The Caribbean too is divided into regions - East, South and West each with its own particular appeal. The islands provide an unrivalled blend of water sports, beaches and crystal clear seas while some bring a mix of colonial architecture from years past.
Each of the Caribbean islands is culturally and physically different to its neighbours and most have tastefully maintained and restored their colonial buildings. There are many plantations open to the public with plenty of opportunities for visitors to test the local delicacies, rum and fruits. Of course those wishing to sample the famous beaches and water sports will definitely not be disappointed here. Alongside this the shops generally cater for an international scene, especially in Charlotte Amalie on St Thomas in the US Virgin Islands, and are often very popular with cruise guests.
Probably the most popular cruise region in the world, the islands of the Eastern Caribbean are well tuned towards receiving thousands of visitors each day.
The majority of cruise passengers in the Caribbean are obviously from the United States and Canada. The relative short flying time to the embarkation ports of Fort Lauderdale, Miami, San Juan and Barbados from the United Kingdom also make the area attractive to British travellers.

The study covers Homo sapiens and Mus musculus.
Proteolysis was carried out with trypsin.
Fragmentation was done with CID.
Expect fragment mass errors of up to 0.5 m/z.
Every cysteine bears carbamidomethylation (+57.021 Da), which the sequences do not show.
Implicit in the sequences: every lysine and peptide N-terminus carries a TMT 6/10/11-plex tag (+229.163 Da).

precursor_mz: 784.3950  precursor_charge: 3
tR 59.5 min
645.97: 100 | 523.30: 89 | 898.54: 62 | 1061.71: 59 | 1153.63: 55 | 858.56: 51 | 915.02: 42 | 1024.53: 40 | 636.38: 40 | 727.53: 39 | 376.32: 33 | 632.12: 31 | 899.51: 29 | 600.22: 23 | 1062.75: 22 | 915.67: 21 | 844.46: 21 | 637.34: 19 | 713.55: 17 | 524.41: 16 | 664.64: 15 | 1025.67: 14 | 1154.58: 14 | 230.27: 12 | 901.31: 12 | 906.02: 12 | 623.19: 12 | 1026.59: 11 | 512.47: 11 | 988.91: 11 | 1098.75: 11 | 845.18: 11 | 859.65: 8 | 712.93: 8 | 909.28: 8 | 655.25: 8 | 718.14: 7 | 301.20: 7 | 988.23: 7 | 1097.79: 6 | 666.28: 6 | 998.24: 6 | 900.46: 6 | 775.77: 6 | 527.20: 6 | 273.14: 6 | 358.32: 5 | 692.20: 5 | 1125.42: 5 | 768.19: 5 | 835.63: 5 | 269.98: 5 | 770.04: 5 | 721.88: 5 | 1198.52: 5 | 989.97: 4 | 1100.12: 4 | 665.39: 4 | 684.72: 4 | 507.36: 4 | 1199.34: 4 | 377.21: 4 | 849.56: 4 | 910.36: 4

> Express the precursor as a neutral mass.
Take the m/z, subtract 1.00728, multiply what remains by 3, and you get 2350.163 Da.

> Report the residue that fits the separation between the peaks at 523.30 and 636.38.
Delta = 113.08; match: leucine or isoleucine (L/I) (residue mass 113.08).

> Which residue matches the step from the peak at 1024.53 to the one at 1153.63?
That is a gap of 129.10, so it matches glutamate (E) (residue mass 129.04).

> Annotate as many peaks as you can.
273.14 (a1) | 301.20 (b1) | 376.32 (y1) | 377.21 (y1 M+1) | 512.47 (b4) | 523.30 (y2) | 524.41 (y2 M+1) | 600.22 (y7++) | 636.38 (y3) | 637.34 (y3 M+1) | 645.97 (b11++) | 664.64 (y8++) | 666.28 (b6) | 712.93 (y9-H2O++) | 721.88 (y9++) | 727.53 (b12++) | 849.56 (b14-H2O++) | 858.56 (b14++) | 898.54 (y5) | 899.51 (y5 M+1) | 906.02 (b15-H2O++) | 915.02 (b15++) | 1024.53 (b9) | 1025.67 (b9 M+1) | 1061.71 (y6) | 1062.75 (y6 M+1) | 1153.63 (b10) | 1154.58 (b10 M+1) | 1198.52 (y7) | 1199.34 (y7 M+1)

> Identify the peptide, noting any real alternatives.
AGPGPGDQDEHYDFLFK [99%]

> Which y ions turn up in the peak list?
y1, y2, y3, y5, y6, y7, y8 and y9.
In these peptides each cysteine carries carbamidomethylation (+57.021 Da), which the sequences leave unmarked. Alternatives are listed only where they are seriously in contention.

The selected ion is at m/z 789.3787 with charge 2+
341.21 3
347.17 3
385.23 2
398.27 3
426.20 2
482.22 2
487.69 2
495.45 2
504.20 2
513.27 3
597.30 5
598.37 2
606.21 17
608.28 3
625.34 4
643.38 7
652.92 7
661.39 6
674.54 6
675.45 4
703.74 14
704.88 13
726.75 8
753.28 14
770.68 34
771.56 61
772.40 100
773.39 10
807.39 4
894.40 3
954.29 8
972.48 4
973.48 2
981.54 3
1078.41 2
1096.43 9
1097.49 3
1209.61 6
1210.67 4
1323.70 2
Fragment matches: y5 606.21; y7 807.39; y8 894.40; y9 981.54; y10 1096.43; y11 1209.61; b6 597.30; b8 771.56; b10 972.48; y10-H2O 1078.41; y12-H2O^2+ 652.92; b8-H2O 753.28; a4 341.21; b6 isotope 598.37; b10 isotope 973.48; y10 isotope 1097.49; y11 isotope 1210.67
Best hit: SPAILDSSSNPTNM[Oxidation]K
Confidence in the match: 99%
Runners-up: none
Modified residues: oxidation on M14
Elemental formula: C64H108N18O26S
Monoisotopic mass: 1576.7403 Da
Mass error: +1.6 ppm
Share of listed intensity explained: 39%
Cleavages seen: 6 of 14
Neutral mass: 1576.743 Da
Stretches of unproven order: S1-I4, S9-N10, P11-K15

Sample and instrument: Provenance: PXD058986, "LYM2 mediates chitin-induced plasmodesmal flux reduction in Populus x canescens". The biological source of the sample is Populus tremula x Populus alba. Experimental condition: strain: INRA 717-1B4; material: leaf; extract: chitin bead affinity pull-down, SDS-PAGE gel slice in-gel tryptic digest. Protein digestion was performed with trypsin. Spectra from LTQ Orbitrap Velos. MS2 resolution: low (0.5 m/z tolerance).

The region became increasingly popular in the 1960s, when the major transoceanic cruise liners saw their passengers diverting to jet aircraft. In the 1930s, Prohibition in the United States contributed to the operation of short 'booze cruises' to the Bahamas.
Each of the Caribbean islands is culturally and physically different to its neighbours and most have tastefully maintained and restored their colonial buildings, opening some of them to the daily influx of cruise passengers. There are many plantations open to the public with plenty of opportunities for visitors to test the local delicacies, rum and fruits.
Those who seek an unrivalled blend of water sports, beaches and sightseeing will not be disappointed. The shops generally cater for an international scene, especially in Charlotte Amalie on St Thomas in the US Virgin Islands.